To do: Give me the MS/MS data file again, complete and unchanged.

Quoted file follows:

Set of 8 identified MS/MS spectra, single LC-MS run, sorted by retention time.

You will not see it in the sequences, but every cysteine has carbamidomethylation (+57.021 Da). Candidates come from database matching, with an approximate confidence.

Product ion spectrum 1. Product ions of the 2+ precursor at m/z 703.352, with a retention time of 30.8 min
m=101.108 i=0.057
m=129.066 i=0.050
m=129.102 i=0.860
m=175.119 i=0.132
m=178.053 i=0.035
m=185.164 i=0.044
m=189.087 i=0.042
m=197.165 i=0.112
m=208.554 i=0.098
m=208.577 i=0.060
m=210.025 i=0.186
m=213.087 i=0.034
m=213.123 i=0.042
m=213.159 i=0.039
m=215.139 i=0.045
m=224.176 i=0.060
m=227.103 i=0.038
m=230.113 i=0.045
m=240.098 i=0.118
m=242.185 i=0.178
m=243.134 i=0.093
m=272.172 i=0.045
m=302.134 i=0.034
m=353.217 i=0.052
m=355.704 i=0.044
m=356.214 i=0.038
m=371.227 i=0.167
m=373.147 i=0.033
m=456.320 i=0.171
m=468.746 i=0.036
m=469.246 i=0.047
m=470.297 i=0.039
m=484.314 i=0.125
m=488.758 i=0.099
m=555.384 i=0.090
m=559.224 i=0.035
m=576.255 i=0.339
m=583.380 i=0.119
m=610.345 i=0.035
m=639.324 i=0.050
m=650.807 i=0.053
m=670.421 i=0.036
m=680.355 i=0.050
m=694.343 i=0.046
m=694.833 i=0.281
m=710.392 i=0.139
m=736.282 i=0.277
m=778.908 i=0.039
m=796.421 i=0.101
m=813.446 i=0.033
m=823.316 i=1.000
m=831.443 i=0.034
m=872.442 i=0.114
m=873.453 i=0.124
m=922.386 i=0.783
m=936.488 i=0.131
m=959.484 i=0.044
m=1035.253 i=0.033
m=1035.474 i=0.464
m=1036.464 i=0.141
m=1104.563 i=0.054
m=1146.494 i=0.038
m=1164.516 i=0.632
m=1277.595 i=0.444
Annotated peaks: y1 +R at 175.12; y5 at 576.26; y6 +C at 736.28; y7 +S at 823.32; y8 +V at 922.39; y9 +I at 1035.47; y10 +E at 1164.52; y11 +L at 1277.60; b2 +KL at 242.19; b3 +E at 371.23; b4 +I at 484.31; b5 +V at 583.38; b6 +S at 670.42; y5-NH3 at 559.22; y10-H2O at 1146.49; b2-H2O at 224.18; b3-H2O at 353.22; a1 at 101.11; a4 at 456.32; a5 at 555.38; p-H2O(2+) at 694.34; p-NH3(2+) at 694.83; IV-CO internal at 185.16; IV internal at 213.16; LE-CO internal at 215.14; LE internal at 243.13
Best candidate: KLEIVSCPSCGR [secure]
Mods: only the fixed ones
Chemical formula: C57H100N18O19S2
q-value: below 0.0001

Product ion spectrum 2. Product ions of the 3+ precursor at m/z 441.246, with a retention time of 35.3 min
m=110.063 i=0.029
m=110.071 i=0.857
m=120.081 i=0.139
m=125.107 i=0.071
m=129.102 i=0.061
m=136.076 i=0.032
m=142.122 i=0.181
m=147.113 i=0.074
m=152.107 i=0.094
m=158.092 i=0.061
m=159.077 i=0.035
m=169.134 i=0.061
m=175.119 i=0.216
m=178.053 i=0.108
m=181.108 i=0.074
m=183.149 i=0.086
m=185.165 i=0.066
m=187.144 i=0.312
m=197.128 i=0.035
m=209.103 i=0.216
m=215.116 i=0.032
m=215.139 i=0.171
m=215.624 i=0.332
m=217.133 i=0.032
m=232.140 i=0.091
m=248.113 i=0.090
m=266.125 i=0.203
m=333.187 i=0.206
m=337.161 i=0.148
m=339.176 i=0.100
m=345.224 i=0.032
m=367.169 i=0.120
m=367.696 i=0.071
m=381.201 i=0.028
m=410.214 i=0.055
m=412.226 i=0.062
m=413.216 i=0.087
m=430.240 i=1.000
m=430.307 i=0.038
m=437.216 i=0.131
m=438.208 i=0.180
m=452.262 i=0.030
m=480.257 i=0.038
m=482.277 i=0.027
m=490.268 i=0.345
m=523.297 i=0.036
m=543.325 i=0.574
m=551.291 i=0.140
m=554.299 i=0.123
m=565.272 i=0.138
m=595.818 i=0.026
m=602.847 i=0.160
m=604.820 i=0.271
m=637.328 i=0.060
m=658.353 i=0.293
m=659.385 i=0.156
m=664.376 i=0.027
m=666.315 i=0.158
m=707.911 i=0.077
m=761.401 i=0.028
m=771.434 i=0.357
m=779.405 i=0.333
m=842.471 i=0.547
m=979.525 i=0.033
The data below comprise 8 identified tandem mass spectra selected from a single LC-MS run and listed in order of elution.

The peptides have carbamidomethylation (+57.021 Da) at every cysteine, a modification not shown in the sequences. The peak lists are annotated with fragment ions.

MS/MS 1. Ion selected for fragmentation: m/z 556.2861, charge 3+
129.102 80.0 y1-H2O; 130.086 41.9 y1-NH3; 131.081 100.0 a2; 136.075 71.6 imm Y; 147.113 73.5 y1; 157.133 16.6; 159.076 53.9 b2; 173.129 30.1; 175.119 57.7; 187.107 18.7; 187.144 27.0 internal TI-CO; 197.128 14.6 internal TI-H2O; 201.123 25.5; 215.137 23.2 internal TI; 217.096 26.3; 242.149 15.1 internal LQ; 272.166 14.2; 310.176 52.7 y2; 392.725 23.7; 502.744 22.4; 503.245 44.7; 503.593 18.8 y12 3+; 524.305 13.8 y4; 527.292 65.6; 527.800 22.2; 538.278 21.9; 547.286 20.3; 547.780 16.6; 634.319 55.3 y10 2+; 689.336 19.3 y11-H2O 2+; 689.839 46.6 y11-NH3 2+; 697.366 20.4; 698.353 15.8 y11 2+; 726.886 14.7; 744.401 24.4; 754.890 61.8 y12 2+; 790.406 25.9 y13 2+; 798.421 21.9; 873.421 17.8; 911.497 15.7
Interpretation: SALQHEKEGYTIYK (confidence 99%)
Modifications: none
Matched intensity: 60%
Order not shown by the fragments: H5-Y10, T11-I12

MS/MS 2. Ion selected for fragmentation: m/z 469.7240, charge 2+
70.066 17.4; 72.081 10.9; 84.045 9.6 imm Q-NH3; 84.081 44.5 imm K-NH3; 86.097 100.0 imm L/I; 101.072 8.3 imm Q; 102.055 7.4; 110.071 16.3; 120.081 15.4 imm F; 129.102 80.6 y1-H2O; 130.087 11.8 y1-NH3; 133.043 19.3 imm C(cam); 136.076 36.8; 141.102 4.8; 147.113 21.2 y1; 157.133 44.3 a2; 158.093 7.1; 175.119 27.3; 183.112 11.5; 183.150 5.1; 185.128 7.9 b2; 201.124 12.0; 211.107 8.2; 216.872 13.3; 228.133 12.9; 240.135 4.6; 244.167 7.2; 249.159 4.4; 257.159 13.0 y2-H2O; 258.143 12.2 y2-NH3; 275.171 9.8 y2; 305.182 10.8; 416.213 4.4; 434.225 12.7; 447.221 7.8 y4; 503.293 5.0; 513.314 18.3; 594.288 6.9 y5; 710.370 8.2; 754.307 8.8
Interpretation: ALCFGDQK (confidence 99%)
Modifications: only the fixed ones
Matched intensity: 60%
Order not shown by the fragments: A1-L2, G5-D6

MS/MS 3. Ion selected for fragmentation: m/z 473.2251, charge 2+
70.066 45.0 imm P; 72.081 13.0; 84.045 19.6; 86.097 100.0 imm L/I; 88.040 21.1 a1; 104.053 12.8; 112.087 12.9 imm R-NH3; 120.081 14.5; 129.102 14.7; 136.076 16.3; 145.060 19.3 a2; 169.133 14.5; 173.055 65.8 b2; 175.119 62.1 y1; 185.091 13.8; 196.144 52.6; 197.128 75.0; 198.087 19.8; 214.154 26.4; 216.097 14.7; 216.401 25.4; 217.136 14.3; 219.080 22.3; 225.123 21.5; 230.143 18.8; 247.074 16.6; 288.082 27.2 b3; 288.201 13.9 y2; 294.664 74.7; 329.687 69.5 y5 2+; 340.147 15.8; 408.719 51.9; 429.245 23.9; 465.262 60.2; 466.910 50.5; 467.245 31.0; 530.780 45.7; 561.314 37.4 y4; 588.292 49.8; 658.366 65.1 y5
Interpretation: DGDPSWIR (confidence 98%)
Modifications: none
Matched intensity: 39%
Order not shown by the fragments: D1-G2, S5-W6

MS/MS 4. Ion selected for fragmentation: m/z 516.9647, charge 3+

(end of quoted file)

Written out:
Set of 8 identified MS/MS spectra, single LC-MS run, sorted by retention time.

You will not see it in the sequences, but every cysteine has carbamidomethylation (+57.021 Da). Candidates come from database matching, with an approximate confidence.

Product ion spectrum 1. Product ions of the 2+ precursor at m/z 703.352, with a retention time of 30.8 min
m=101.108 i=0.057
m=129.066 i=0.050
m=129.102 i=0.860
m=175.119 i=0.132
m=178.053 i=0.035
m=185.164 i=0.044
m=189.087 i=0.042
m=197.165 i=0.112
m=208.554 i=0.098
m=208.577 i=0.060
m=210.025 i=0.186
m=213.087 i=0.034
m=213.123 i=0.042
m=213.159 i=0.039
m=215.139 i=0.045
m=224.176 i=0.060
m=227.103 i=0.038
m=230.113 i=0.045
m=240.098 i=0.118
m=242.185 i=0.178
m=243.134 i=0.093
m=272.172 i=0.045
m=302.134 i=0.034
m=353.217 i=0.052
m=355.704 i=0.044
m=356.214 i=0.038
m=371.227 i=0.167
m=373.147 i=0.033
m=456.320 i=0.171
m=468.746 i=0.036
m=469.246 i=0.047
m=470.297 i=0.039
m=484.314 i=0.125
m=488.758 i=0.099
m=555.384 i=0.090
m=559.224 i=0.035
m=576.255 i=0.339
m=583.380 i=0.119
m=610.345 i=0.035
m=639.324 i=0.050
m=650.807 i=0.053
m=670.421 i=0.036
m=680.355 i=0.050
m=694.343 i=0.046
m=694.833 i=0.281
m=710.392 i=0.139
m=736.282 i=0.277
m=778.908 i=0.039
m=796.421 i=0.101
m=813.446 i=0.033
m=823.316 i=1.000
m=831.443 i=0.034
m=872.442 i=0.114
m=873.453 i=0.124
m=922.386 i=0.783
m=936.488 i=0.131
m=959.484 i=0.044
m=1035.253 i=0.033
m=1035.474 i=0.464
m=1036.464 i=0.141
m=1104.563 i=0.054
m=1146.494 i=0.038
m=1164.516 i=0.632
m=1277.595 i=0.444
Annotated peaks: y1 +R at 175.12; y5 at 576.26; y6 +C at 736.28; y7 +S at 823.32; y8 +V at 922.39; y9 +I at 1035.47; y10 +E at 1164.52; y11 +L at 1277.60; b2 +KL at 242.19; b3 +E at 371.23; b4 +I at 484.31; b5 +V at 583.38; b6 +S at 670.42; y5-NH3 at 559.22; y10-H2O at 1146.49; b2-H2O at 224.18; b3-H2O at 353.22; a1 at 101.11; a4 at 456.32; a5 at 555.38; p-H2O(2+) at 694.34; p-NH3(2+) at 694.83; IV-CO internal at 185.16; IV internal at 213.16; LE-CO internal at 215.14; LE internal at 243.13
Best candidate: KLEIVSCPSCGR [secure]
Mods: only the fixed ones
Chemical formula: C57H100N18O19S2
q-value: below 0.0001

Product ion spectrum 2. Product ions of the 3+ precursor at m/z 441.246, with a retention time of 35.3 min
m=110.063 i=0.029
m=110.071 i=0.857
m=120.081 i=0.139
m=125.107 i=0.071
m=129.102 i=0.061
m=136.076 i=0.032
m=142.122 i=0.181
m=147.113 i=0.074
m=152.107 i=0.094
m=158.092 i=0.061
m=159.077 i=0.035
m=169.134 i=0.061
m=175.119 i=0.216
m=178.053 i=0.108
m=181.108 i=0.074
m=183.149 i=0.086
m=185.165 i=0.066
m=187.144 i=0.312
m=197.128 i=0.035
m=209.103 i=0.216
m=215.116 i=0.032
m=215.139 i=0.171
m=215.624 i=0.332
m=217.133 i=0.032
m=232.140 i=0.091
m=248.113 i=0.090
m=266.125 i=0.203
m=333.187 i=0.206
m=337.161 i=0.148
m=339.176 i=0.100
m=345.224 i=0.032
m=367.169 i=0.120
m=367.696 i=0.071
m=381.201 i=0.028
m=410.214 i=0.055
m=412.226 i=0.062
m=413.216 i=0.087
m=430.240 i=1.000
m=430.307 i=0.038
m=437.216 i=0.131
m=438.208 i=0.180
m=452.262 i=0.030
m=480.257 i=0.038
m=482.277 i=0.027
m=490.268 i=0.345
m=523.297 i=0.036
m=543.325 i=0.574
m=551.291 i=0.140
m=554.299 i=0.123
m=565.272 i=0.138
m=595.818 i=0.026
m=602.847 i=0.160
m=604.820 i=0.271
m=637.328 i=0.060
m=658.353 i=0.293
m=659.385 i=0.156
m=664.376 i=0.027
m=666.315 i=0.158
m=707.911 i=0.077
m=761.401 i=0.028
m=771.434 i=0.357
m=779.405 i=0.333
m=842.471 i=0.547
m=979.525 i=0.033
The data below comprise 8 identified tandem mass spectra selected from a single LC-MS run and listed in order of elution.

The peptides have carbamidomethylation (+57.021 Da) at every cysteine, a modification not shown in the sequences. The peak lists are annotated with fragment ions.

MS/MS 1. Ion selected for fragmentation: m/z 556.2861, charge 3+
129.102 80.0 y1-H2O; 130.086 41.9 y1-NH3; 131.081 100.0 a2; 136.075 71.6 imm Y; 147.113 73.5 y1; 157.133 16.6; 159.076 53.9 b2; 173.129 30.1; 175.119 57.7; 187.107 18.7; 187.144 27.0 internal TI-CO; 197.128 14.6 internal TI-H2O; 201.123 25.5; 215.137 23.2 internal TI; 217.096 26.3; 242.149 15.1 internal LQ; 272.166 14.2; 310.176 52.7 y2; 392.725 23.7; 502.744 22.4; 503.245 44.7; 503.593 18.8 y12 3+; 524.305 13.8 y4; 527.292 65.6; 527.800 22.2; 538.278 21.9; 547.286 20.3; 547.780 16.6; 634.319 55.3 y10 2+; 689.336 19.3 y11-H2O 2+; 689.839 46.6 y11-NH3 2+; 697.366 20.4; 698.353 15.8 y11 2+; 726.886 14.7; 744.401 24.4; 754.890 61.8 y12 2+; 790.406 25.9 y13 2+; 798.421 21.9; 873.421 17.8; 911.497 15.7
Interpretation: SALQHEKEGYTIYK (confidence 99%)
Modifications: none
Matched intensity: 60%
Order not shown by the fragments: H5-Y10, T11-I12

MS/MS 2. Ion selected for fragmentation: m/z 469.7240, charge 2+
70.066 17.4; 72.081 10.9; 84.045 9.6 imm Q-NH3; 84.081 44.5 imm K-NH3; 86.097 100.0 imm L/I; 101.072 8.3 imm Q; 102.055 7.4; 110.071 16.3; 120.081 15.4 imm F; 129.102 80.6 y1-H2O; 130.087 11.8 y1-NH3; 133.043 19.3 imm C(cam); 136.076 36.8; 141.102 4.8; 147.113 21.2 y1; 157.133 44.3 a2; 158.093 7.1; 175.119 27.3; 183.112 11.5; 183.150 5.1; 185.128 7.9 b2; 201.124 12.0; 211.107 8.2; 216.872 13.3; 228.133 12.9; 240.135 4.6; 244.167 7.2; 249.159 4.4; 257.159 13.0 y2-H2O; 258.143 12.2 y2-NH3; 275.171 9.8 y2; 305.182 10.8; 416.213 4.4; 434.225 12.7; 447.221 7.8 y4; 503.293 5.0; 513.314 18.3; 594.288 6.9 y5; 710.370 8.2; 754.307 8.8
Interpretation: ALCFGDQK (confidence 99%)
Modifications: only the fixed ones
Matched intensity: 60%
Order not shown by the fragments: A1-L2, G5-D6

MS/MS 3. Ion selected for fragmentation: m/z 473.2251, charge 2+
70.066 45.0 imm P; 72.081 13.0; 84.045 19.6; 86.097 100.0 imm L/I; 88.040 21.1 a1; 104.053 12.8; 112.087 12.9 imm R-NH3; 120.081 14.5; 129.102 14.7; 136.076 16.3; 145.060 19.3 a2; 169.133 14.5; 173.055 65.8 b2; 175.119 62.1 y1; 185.091 13.8; 196.144 52.6; 197.128 75.0; 198.087 19.8; 214.154 26.4; 216.097 14.7; 216.401 25.4; 217.136 14.3; 219.080 22.3; 225.123 21.5; 230.143 18.8; 247.074 16.6; 288.082 27.2 b3; 288.201 13.9 y2; 294.664 74.7; 329.687 69.5 y5 2+; 340.147 15.8; 408.719 51.9; 429.245 23.9; 465.262 60.2; 466.910 50.5; 467.245 31.0; 530.780 45.7; 561.314 37.4 y4; 588.292 49.8; 658.366 65.1 y5
Interpretation: DGDPSWIR (confidence 98%)
Modifications: none
Matched intensity: 39%
Order not shown by the fragments: D1-G2, S5-W6

MS/MS 4. Ion selected for fragmentation: m/z 516.9647, charge 3+